In His Grace,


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catholicsoldier #18172 Fri Oct 08, 2004 12:33 PM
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Hi Catholic Soldier-

Thank you for your response in saying that I've extended you some grace. I'm not sure that's a gift I really have, I'm just am honest when I write something. Well I do have to be more honest with you though.
You said:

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I have felt the same resonation of truth in learning about 5 point Calvinism, and Romans 8:29,30 (the Reader's Digest of TULIP) confirms irrefutable the entire body of theology for me
It's pretty clear to me that you contridict yourself. You want to say you feel the same resonation of truth in learning the 5 points; but from what you have stated of your theology and beliefs in other posts that you are going to be forced to redefine the 5 points to fit your theology. You cannot have it both ways.
I know that John Calvin is not the "author" of Calvinism, etc.

You also said:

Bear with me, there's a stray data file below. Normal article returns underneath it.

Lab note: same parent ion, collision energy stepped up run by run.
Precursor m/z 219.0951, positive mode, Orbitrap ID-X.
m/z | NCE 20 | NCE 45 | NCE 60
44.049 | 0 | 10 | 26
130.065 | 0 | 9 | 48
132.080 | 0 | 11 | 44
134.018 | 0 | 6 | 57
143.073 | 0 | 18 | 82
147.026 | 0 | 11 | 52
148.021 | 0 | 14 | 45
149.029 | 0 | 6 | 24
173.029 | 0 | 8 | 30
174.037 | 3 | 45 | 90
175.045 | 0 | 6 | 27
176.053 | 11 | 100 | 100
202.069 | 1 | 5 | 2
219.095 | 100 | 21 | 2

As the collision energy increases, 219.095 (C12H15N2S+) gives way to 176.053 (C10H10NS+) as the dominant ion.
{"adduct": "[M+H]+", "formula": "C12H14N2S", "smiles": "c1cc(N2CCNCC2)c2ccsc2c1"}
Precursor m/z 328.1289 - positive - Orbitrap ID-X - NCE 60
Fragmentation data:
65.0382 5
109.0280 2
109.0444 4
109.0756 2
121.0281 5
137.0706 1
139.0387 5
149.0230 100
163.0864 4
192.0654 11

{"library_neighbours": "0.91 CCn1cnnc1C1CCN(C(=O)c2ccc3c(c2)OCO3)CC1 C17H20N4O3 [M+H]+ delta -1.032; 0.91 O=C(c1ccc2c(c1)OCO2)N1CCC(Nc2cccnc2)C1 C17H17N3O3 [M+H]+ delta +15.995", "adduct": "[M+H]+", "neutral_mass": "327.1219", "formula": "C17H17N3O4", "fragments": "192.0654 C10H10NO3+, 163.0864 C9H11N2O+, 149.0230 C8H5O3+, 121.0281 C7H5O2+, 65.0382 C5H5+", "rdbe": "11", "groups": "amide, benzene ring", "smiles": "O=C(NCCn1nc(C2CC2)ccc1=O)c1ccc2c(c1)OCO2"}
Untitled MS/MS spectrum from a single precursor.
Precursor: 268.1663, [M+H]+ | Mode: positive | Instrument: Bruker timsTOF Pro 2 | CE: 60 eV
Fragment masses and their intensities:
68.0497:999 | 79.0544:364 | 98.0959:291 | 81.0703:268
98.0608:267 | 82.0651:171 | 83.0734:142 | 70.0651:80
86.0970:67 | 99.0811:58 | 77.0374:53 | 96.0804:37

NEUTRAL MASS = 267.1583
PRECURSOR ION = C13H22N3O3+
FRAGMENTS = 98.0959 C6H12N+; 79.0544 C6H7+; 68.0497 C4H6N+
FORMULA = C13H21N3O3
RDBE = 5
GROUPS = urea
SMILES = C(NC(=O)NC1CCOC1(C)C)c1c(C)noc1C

Quote
I've been told by members here that I cannot use any of Calvinism, unless I embrace all of it, including tota scriptura, which I believe to be in error.
I think you meant Sola Scriptura. Well yes you have to believe Sola Scriptura. I think an important thought here after reading some of your discussions on this board is that it's not Roman Catholism v. Calvinism. It's truth v. error. What is really the truth?? This is how I approach things. I guess I'm an apologist at heart and am looking for what is truth. Only the Holy Spirit will show you this. One of my favorite verses is Matthew 7:7 "Ask and it shall be given to you; seek, and you shall find; knock, and it shall be opened to you."

I hope you are reading all of the links and articles that you have been given in your discussions here. They just may make you re-think your beleifs. By the way here is that article I spoke of before by Piper http://www.desiringgod.org/library/topics/doctrines_grace/2wills.html

Janean

P.S. I thought all along that your name Catholic Soldier was you being a Soldier in Christ (like Onward Christian Soldiers hymn), but I see that you're a real Soldier!!!